Felicia Ayers Storey
Vice President of Program Operations and Services
Presbyterian Home for Children
| Congratulations! You received the distinguished recognition this summer as one of central Alabama’s Top 50 Over 50 by Positive Maturity. As you reflect on this and other recent accolades, to what do you attribute your success?|
I was blessed to have a family who set standards, beliefs, and expectations for its members, which included a strong spiritual foundation and a good education. This, followed by good career choices, afforded me the opportunity to be independent and self-sufficient. In addition, I had great teachers and leaders who recognized my potential and challenged me. I always perform well for those who believe in me and want me to do well in life.
| You have spent nearly 40 years at the Presbyterian Home for Children. Tell us briefly about your experience and what has inspired you to stay resilient and connected to the to the agency for your entire career. |
Initially, I did not believe that I would be with the Presbyterian Home for Children for a long period of time. Being a native of Tuscaloosa, I had never heard of the Talladega ministry or its works. I thought my career path would be in Medical Social Work at UAB Hospital in Birmingham as I had interned there as a medical social worker prior to obtaining my bachelor’s degree in social work. At the time of graduation, there were no job openings in the department, so I applied for an opening in the social services department at the Presbyterian Home and immediately began to enjoy the work. I literally lived and breathed this ministry. At the time of my hire, I was required to live on campus and be assessable to the needs of the program, youth, and staff 24 hours a day. Hence, I knew the program inside and out and had a realistic view of cottage life for the children and the workers. I worked every job except maintenance, so I felt that I understood the Presbyterian Home more than most. Because I was able to advance within the agency, I avoided stagnancy and complacency. I felt the Presbyterian Home was one of the best childcare facilities for children and as we expanded our programs and services, I was drawn into being a part of the leadership which helped the agency evolve to higher levels of excellence and accomplishment.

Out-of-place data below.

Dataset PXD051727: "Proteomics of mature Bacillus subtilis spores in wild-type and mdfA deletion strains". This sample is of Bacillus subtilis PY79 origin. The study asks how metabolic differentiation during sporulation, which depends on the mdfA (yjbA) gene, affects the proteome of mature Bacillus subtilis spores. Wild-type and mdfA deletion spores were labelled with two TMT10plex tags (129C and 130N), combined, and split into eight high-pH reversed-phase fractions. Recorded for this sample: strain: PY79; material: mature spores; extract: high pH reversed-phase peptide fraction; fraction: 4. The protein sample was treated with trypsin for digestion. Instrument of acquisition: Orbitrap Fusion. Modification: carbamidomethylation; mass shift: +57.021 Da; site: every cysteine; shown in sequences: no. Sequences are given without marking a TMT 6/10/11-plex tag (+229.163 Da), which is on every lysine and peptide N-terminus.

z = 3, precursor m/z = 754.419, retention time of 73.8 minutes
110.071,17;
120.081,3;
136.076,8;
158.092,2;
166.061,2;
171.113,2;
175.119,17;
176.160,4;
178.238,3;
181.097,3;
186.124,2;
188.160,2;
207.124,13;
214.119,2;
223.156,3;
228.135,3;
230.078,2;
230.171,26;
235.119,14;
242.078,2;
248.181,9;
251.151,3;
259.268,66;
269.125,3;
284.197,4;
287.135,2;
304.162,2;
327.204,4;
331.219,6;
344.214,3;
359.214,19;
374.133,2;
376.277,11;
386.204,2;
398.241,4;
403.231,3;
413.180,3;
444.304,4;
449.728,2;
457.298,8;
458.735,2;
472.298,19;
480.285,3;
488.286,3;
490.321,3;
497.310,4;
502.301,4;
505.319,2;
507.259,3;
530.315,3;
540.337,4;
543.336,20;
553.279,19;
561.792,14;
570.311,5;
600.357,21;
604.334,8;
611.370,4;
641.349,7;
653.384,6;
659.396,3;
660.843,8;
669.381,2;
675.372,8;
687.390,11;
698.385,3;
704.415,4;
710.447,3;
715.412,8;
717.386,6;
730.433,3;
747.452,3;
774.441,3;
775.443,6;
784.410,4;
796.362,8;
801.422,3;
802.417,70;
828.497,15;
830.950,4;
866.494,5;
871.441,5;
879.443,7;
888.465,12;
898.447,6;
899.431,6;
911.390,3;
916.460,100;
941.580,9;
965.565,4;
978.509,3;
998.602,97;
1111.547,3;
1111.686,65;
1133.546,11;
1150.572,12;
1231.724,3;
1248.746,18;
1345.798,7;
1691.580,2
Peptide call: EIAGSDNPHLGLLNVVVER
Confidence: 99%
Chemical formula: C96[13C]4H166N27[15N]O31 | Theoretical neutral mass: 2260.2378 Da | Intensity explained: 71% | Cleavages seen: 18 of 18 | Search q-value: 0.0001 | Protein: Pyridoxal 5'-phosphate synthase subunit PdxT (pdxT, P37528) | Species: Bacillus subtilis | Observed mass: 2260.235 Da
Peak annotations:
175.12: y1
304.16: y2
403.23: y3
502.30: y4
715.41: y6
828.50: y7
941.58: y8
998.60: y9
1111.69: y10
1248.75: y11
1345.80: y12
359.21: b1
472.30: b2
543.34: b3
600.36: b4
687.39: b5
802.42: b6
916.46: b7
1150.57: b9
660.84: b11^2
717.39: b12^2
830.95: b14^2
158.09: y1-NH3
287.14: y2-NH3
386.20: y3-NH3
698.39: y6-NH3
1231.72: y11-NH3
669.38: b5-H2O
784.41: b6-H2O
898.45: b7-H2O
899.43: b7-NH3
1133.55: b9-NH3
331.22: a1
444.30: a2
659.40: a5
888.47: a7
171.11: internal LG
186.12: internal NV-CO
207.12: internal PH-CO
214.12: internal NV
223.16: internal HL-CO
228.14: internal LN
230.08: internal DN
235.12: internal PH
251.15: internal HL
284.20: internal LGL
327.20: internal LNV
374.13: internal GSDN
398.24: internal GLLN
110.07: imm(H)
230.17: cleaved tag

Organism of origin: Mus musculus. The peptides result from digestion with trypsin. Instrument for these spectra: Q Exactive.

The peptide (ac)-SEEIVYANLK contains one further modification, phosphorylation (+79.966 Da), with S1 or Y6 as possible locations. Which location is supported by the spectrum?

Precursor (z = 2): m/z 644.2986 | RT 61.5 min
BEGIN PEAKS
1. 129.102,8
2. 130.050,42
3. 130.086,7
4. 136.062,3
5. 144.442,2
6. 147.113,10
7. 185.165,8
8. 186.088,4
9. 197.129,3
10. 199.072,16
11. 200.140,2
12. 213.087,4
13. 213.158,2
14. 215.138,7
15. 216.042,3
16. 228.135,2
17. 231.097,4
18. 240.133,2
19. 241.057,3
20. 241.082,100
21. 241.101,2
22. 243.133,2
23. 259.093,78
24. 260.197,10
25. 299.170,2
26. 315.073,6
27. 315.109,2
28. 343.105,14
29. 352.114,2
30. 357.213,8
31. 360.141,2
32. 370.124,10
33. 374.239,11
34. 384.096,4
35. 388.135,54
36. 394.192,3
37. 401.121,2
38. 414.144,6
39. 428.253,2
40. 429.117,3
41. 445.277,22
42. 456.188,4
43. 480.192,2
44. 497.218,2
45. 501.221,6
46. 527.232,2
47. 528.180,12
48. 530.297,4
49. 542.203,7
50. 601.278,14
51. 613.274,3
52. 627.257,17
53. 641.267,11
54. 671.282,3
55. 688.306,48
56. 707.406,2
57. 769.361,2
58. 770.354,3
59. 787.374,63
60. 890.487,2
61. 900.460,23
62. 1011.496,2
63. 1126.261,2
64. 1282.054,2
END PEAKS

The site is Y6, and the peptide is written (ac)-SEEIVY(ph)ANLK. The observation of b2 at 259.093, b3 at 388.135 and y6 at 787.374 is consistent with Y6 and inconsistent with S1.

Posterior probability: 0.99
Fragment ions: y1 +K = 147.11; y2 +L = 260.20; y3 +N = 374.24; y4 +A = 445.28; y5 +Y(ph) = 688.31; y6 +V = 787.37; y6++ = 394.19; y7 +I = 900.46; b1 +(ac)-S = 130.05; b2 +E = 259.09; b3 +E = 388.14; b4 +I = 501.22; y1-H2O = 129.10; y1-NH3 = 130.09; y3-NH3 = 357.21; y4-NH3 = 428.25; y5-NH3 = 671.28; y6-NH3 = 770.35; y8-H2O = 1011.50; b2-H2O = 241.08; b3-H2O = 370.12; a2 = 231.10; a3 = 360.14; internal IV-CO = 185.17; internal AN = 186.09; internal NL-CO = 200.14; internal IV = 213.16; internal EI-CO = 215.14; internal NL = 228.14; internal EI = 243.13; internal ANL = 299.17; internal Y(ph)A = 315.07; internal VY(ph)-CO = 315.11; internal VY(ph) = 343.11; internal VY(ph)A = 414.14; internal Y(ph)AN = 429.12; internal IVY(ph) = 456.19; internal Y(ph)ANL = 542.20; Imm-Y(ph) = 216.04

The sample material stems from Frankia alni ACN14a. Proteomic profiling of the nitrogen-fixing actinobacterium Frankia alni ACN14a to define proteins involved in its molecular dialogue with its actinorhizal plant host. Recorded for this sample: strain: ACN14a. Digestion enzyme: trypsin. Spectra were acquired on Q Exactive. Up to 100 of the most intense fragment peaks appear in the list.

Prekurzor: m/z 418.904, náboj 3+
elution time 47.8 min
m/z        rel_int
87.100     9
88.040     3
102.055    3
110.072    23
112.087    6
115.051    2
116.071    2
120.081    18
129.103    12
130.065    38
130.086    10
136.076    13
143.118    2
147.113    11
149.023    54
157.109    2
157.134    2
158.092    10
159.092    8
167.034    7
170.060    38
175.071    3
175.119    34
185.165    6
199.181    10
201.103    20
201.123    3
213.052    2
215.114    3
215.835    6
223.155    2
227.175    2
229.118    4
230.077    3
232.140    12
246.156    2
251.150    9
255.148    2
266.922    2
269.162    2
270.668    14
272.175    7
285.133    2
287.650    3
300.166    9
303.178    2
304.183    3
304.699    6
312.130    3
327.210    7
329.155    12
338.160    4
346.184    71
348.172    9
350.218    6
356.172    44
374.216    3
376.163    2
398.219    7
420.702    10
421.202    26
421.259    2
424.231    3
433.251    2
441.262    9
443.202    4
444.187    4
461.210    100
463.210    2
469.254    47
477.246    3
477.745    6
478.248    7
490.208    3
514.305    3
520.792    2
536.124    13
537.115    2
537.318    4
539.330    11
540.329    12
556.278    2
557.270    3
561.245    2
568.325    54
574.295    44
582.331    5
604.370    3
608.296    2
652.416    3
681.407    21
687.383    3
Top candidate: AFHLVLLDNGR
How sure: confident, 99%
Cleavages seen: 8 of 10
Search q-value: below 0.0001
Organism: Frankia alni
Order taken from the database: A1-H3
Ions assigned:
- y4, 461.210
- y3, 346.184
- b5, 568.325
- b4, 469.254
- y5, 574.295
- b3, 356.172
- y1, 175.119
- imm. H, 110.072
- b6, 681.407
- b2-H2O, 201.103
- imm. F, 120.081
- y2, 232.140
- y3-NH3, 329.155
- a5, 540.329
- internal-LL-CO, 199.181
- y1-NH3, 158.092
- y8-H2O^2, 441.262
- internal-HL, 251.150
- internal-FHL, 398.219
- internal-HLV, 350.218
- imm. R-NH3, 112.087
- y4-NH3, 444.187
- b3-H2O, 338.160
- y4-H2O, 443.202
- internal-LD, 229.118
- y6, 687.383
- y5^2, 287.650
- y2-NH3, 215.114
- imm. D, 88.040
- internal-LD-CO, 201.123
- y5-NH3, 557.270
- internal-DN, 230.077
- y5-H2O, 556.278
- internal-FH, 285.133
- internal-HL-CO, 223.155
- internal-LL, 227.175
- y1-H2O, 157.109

You have been a strong leader throughout the state of Alabama and are certainly a mentor to many in your profession. Who was your mentor and how did that person support your growth?
Upon graduation, my mother took a teaching position in Bibb County, at West Blocton High School, where she was the first African American faculty member. It took great courage for my mother to integrate the school in the late 60’s, when social unrest and racial inequality was so great. My mother weathered the storm and became one of the most beloved teachers in the system, so much so that she worked her entire career in that school system at West Blocton High School and the Bibb County Area Vocational School, retiring after 33 1/3 years. I only need to look at my mother’s career to understand why I too have been with the Home for now, starting my 37th year. When God gives you roots where you can flourish, you become empowered to help others achieve the desires of their hearts.
With heightened awareness and attention to diversity, how have you advocated as a leader for all voices to be heard and recognized?
QUESTION FOR Doug Marshall: Doug, we know you are a champion of Felicia Storey and her contributions to Presbyterian Home for Children, is there anything else you’d like to share about Felicia that she might be too humble to express?